News Release

Brain-computer interface therapy for stroke survivors

Peer-Reviewed Publication

PNAS Nexus

RehabSwift setup


A man uses the RehabSwift personalized brain-computer interface therapy system. 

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Credit: RehabSwift Pty Ltd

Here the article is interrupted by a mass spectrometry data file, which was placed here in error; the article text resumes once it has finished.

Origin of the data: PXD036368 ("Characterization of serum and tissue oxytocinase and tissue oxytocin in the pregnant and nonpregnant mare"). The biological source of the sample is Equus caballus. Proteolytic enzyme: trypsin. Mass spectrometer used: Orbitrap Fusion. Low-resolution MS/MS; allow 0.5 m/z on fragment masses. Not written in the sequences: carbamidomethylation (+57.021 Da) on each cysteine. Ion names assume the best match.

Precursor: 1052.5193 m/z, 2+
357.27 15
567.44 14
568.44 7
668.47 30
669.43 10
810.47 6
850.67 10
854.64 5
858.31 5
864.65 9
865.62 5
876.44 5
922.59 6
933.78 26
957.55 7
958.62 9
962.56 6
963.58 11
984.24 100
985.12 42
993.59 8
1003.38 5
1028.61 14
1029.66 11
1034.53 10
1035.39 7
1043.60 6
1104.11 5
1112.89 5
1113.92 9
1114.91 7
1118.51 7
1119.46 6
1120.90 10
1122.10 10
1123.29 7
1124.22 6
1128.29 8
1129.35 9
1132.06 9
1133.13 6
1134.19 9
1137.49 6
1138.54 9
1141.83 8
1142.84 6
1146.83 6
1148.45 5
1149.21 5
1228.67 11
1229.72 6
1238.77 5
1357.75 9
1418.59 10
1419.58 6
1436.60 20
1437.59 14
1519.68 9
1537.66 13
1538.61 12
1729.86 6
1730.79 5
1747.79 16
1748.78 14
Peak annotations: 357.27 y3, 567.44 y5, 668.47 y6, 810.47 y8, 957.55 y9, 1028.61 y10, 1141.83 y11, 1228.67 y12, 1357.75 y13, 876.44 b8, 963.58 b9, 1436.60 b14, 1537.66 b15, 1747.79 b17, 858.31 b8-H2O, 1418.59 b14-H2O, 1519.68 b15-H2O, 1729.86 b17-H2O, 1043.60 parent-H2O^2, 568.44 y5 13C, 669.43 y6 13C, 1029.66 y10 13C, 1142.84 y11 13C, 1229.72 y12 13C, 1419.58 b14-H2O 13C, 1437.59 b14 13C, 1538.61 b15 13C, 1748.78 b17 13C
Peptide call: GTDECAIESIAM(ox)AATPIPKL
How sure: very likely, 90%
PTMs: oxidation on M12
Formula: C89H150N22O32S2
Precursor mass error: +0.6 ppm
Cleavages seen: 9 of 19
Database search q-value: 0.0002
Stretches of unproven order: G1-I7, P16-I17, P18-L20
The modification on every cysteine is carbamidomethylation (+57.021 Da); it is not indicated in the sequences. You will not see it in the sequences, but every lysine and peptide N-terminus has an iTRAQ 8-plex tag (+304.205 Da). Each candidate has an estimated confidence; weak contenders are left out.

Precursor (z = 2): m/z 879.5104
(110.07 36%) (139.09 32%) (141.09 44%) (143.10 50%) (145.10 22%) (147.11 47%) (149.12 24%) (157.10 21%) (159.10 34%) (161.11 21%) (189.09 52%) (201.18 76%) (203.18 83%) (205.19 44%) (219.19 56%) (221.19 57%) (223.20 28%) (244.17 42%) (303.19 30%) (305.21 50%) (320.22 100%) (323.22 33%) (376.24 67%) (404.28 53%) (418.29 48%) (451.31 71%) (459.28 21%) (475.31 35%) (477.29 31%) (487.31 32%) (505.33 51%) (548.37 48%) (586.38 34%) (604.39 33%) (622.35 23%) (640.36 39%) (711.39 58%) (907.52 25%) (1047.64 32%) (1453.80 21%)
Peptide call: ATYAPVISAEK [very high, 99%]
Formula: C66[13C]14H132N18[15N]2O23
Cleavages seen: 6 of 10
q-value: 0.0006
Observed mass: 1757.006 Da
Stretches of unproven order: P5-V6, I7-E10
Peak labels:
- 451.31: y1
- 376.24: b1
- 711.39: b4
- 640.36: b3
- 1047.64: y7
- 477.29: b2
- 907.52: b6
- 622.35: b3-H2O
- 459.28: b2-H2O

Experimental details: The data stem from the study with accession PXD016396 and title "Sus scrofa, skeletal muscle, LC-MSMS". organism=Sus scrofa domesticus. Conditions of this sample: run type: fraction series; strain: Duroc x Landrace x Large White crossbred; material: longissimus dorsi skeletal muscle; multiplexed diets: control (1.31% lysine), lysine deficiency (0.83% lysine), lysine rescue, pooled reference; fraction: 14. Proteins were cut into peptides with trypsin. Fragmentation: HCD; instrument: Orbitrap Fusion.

A personalized brain-computer interface therapy, RehabSwift, significantly enhances hand mobility for stroke survivors. Strokes often lead to impaired hand function, presenting substantial challenges in daily activities. Sam Darvishi and colleagues developed and tested a brain-computer interface therapy that translates imagined hand movements into real actions using a personalized algorithm and bionic hands. The study involved twelve chronic stroke survivors from South Australia who had limited use of their arms but retained clear thinking abilities. Throughout 18 sessions, participants used the RehabSwift system, which included a special cap that measured their brain activity. Participants imagined moving their fingers, and this brain activity was then translated into actual finger movements by bionic hands providing both visual and physical feedback. Participants showed improvements in various areas, including overall arm function, hand movement tests, reaction times, and hand strength. These gains were maintained at follow-up assessments 4 ̶ 6 weeks after training. Many participants reported achieving their mobility goals after the training. According to the authors, these findings highlight the potential of brain-computer interfaces as powerful, personalized, and adaptable tools for stroke rehabilitation. 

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